Another 1 714 people lost their lives on South Africa’s roads over the festive season. The figure is 5% higher than the previous year and much finger-pointing has been done regarding who or what causes accidents on our roads.
But we have been here before. South Africa seems unable to move forward and curb road accidents once and for all.
Year after year – following the December or Easter holidays’ road accidents – government announces new plans to deal with the carnage, but we seem unable to get it right.
Transport Minister Dipuo Peters said measures were in place to address road accidents, including consequences for driving under the influence, speeding, using unroadworthy vehicles and driving with falsified or illegally obtained licences.
And traffic authorities in Gauteng have vowed to deal with the illegal issuing of licences by officials, who put incompetent drivers on the road – thereby increasing the risk of road deaths.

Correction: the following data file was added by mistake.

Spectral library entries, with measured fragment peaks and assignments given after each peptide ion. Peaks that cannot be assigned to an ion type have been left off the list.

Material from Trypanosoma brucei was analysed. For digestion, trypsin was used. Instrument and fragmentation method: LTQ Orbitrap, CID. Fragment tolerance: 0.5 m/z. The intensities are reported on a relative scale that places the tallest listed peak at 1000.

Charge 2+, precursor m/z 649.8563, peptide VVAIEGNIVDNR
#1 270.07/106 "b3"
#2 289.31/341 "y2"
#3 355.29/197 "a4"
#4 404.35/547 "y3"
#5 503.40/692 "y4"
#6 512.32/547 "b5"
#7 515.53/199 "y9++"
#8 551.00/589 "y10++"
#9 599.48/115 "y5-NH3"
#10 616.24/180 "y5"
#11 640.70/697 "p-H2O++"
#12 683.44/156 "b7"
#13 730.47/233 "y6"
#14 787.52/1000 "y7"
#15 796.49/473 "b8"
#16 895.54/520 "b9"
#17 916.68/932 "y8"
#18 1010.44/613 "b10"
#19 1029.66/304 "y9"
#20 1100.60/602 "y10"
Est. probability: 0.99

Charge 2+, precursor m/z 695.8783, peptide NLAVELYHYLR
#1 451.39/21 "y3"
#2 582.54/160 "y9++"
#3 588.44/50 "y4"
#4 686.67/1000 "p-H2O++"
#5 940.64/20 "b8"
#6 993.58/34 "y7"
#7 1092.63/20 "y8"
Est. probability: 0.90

Peters said implementing the points demerit system would be an added measure in discouraging recklessness on the road. But we have been waiting for the system to kick in for years, with no explanation for why it has yet to be enforced.
The Automobile Association says the high visibility of traffic officers should be a year-round occurrence, and not reserved for holiday season.
We know this, yet authorities continue to prioritise the holidays. This contributes to bad driver behaviour as road hogs only see officers at the roadside over the holidays, yet are free to drive as they please the rest of the year.
The time for being nice is over. Road deaths are unacceptable and drastic measures should be implemented at once. In Dubai, drunk drivers are fined more than R70 000 or sent to jail, and even have their licences confiscated.
In South Africa, drivers get fined minimal amounts for exceeding the 120km/hour speed limit, and those found driving drunk manage to bribe their way out of trouble.
It is time examples were made of officers found accepting bribes or selling licences. This should detract those intent on committing similar acts and encourage a culture of whistle-blowing among colleagues.
Drivers should learn to respect the rules of the road and officers should fine motorists for even the smallest transgression.
In this way, we will create a culture of awareness that road rules should be obeyed to the full all the time, not just during the Easter or December breaks.